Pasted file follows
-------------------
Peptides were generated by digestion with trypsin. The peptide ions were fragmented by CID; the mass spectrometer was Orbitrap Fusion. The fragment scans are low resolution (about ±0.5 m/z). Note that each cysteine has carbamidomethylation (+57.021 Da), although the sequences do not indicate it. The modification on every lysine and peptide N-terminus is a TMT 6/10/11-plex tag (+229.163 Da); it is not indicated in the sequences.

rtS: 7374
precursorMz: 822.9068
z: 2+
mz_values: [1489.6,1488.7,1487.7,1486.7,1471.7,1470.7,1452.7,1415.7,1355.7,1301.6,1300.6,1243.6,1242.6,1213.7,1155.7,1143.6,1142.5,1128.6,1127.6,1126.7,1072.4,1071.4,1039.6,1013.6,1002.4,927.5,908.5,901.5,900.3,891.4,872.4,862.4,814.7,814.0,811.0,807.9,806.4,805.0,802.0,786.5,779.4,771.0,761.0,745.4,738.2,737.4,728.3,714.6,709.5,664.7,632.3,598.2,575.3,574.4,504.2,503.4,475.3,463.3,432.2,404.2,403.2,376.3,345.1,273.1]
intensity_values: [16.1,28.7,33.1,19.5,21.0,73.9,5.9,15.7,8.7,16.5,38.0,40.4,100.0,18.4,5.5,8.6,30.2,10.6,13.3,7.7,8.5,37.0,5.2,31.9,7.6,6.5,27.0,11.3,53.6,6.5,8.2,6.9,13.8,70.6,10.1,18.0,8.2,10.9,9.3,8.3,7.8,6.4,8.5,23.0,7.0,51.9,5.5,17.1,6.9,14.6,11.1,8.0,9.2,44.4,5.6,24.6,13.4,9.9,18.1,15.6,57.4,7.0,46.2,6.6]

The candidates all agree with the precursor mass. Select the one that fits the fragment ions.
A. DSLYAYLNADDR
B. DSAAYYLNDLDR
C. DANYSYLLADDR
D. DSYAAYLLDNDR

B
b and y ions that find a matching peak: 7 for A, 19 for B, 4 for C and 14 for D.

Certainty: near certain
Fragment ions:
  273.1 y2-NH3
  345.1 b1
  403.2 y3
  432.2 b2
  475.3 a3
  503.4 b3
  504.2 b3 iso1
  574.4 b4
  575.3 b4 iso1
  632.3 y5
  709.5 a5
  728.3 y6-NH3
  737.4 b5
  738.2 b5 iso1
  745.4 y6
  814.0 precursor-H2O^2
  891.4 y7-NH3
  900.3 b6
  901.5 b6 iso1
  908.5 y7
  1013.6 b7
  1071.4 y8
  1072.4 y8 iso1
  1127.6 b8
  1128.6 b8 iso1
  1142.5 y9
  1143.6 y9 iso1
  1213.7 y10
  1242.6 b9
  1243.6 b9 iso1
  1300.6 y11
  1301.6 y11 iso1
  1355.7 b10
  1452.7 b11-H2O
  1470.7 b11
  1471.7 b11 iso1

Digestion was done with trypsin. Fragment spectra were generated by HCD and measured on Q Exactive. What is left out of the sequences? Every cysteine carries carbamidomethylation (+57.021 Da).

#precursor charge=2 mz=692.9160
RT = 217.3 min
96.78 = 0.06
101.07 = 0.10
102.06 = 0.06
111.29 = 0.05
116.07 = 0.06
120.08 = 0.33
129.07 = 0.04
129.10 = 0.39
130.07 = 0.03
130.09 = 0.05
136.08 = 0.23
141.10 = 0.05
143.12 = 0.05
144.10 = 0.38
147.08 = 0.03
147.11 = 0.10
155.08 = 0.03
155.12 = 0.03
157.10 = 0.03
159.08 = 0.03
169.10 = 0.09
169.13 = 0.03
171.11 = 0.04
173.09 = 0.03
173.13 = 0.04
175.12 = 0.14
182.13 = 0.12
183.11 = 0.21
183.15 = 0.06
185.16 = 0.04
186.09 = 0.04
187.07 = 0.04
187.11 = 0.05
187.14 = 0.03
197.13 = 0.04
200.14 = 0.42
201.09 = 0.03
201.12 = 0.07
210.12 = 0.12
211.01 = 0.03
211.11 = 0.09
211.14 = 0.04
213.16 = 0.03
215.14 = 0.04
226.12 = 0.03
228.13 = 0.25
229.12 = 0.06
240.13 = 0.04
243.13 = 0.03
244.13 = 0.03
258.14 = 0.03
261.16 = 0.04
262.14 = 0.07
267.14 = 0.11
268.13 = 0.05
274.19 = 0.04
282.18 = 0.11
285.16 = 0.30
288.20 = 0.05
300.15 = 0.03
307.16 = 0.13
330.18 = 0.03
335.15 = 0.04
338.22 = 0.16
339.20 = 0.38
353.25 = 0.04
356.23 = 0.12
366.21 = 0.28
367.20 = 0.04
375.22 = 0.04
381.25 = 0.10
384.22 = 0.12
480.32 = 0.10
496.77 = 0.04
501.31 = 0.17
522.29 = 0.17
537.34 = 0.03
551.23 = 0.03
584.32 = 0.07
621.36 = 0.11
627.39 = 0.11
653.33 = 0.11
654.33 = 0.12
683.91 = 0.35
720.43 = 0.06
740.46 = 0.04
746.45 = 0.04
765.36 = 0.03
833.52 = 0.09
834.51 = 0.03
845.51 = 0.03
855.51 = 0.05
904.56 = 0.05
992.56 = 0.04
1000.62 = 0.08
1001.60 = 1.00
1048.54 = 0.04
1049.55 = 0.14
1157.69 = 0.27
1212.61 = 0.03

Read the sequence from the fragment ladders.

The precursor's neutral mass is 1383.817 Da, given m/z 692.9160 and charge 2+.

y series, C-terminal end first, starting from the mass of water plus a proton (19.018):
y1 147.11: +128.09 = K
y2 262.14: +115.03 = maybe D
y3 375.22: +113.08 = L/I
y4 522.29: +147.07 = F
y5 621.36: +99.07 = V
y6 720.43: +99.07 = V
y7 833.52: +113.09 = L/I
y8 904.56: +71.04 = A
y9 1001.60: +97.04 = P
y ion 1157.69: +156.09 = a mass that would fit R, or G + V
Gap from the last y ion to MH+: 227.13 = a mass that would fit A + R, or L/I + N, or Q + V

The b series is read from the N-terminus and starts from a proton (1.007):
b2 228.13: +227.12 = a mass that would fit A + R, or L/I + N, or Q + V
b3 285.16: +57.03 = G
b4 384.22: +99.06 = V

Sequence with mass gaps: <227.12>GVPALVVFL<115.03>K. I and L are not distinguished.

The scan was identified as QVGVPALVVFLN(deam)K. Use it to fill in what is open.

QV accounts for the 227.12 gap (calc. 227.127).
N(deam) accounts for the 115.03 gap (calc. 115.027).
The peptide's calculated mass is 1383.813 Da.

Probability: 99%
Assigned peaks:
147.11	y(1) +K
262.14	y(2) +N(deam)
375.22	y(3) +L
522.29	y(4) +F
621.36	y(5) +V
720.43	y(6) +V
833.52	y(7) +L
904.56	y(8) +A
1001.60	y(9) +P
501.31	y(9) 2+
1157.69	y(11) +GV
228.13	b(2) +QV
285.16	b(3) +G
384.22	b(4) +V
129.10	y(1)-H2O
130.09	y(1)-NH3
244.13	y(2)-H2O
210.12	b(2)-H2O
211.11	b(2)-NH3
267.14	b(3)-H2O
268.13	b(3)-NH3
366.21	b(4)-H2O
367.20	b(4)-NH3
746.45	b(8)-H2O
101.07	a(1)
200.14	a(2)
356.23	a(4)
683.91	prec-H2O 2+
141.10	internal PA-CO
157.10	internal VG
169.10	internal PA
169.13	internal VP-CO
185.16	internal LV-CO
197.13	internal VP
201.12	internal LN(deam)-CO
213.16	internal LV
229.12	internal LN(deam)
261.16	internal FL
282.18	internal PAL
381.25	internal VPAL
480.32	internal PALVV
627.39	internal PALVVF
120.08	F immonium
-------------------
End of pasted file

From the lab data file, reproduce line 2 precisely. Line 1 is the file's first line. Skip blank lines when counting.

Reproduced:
rtS: 7374